In 2012, I did two of New Zealand’s ten great hikes, the 87 kilometer version of the Whanganui Journey and the 60 kilometer Abel Tasman Coast Track. I was 33 at the time and in the best shape of my life which meant I could go maybe a mile on extremely flat surface in a day, as long as there was a day. where I moved as little as possible, or where it was hot. -tubbing, after each day of ambling.
I have been living with severe rheumatoid arthritis since I was a baby. Basically, my immune system mistakenly imagines the cartilage in my joints as the mother of all viruses and attacks them accordingly. Many of my joints are locked at unusual angles. I’m not flexible at all either. I can walk short distances, but I tire unpredictably. Still, I did Whanganui in three days and Abel Tasman in four, both within the normal completion time. How did I, a handicapped and weak little trans gentleman, accomplish this?
I got help.
In adventure and disability circles, help is a four letter word. We are taught to be robust individualists. I was carrying more baggage than a polar explorer around the idea of needing help, certain that asking or accepting it would cause a neon sign to appear above me, flashing BURDEN, BURDEN. I was also sure it would involve an immediate relinquishment of the autonomy I had cobbled together as an outdoor person in a society that views people with disabilities as objects of pity with nothing to offer.
For years, “I’ve got this” has been my rallying cry. While this attitude was liberating in some ways – it turns out I’m good at solo travel – it kept me from saying yes to any shots I couldn’t imagine blasting my way through without help. Likewise, it kept the people I loved the most at a distance.
The trip to New Zealand came at a time when “I’ve got this” had taken me as far as he could. I had reached a lonely plateau of independence. I knew trusting people to see my limits had to be my next big adventure. Having said that, I didn’t expect to be that fat right off the bat.
My childhood friend Lorraine spent a year working on the North Island of New Zealand. I invited myself to join her and her husband, Kevin, for a month. Over thirty years of friendship leaves little to hide, and Lorraine is known to be both full of surprisingly ambitious plans and hard to refuse. Despite his reputation, I had spent most of our friendship saying a polite but firm no-thank you, and then being an avid audience for his stories of backcountry mishap. The best of these tales revolved around the theme of aid, although I didn’t realize it at the time. Find yourself cross-country skiing at night or get bogged down in an Alaskan bog. Happy endings were only achieved when people helped each other.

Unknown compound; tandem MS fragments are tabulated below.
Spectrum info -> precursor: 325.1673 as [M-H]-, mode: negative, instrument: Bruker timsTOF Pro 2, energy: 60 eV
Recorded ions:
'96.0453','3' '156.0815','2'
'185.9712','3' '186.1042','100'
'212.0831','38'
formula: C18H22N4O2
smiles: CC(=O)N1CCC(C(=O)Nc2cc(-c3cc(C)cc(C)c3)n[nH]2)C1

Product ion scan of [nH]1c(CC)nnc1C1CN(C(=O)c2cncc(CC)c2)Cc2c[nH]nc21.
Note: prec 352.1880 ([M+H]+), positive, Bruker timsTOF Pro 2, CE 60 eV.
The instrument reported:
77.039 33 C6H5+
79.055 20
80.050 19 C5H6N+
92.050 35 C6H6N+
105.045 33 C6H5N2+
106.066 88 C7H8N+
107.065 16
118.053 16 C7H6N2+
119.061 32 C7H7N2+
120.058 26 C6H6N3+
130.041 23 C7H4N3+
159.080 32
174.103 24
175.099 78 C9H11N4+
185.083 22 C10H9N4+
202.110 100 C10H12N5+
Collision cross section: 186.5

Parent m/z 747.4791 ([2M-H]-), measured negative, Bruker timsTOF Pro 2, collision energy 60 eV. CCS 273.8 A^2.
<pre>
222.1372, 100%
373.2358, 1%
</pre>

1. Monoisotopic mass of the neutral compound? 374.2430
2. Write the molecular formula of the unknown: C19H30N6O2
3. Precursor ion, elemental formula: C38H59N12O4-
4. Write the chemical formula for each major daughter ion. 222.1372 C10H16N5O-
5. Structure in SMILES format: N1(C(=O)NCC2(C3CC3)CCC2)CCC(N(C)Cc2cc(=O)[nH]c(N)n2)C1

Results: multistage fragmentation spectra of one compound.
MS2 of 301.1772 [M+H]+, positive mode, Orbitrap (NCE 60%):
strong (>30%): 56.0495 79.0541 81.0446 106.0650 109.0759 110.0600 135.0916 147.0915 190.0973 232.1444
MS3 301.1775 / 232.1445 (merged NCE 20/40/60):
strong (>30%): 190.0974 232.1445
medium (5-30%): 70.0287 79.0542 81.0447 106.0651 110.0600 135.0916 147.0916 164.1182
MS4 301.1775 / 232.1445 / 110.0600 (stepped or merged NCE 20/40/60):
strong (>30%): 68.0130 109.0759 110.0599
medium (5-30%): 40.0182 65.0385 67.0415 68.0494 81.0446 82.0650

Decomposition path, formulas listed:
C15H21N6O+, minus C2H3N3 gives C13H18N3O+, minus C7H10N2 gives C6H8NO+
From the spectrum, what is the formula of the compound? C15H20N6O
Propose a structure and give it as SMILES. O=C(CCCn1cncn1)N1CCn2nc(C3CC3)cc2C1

As I planned the trip, I had “no thanks” deep in my throat, ready to shoot. I knew Lorraine would suggest something far beyond my skill level. She suggested that we take two long walks. It was so ridiculously inappropriate that I didn’t even say “no thanks” – I laughed instead. She assured me that despite classifying the Whanganui Journey as a walk, it really is a canoe trip. I explained that on a river I’m a big talkative baggage at best, and the Abel Tasman looked like a real walk, so no, just no. (If you have a disability, I can’t recommend the immediate honesty about your situation enough.) She had answers. She had suggestions. I had even firmer rebuttals and rebuttals and thanks, which eventually gave way to maybe, my own suggestions, and finally something productive: conversation and research.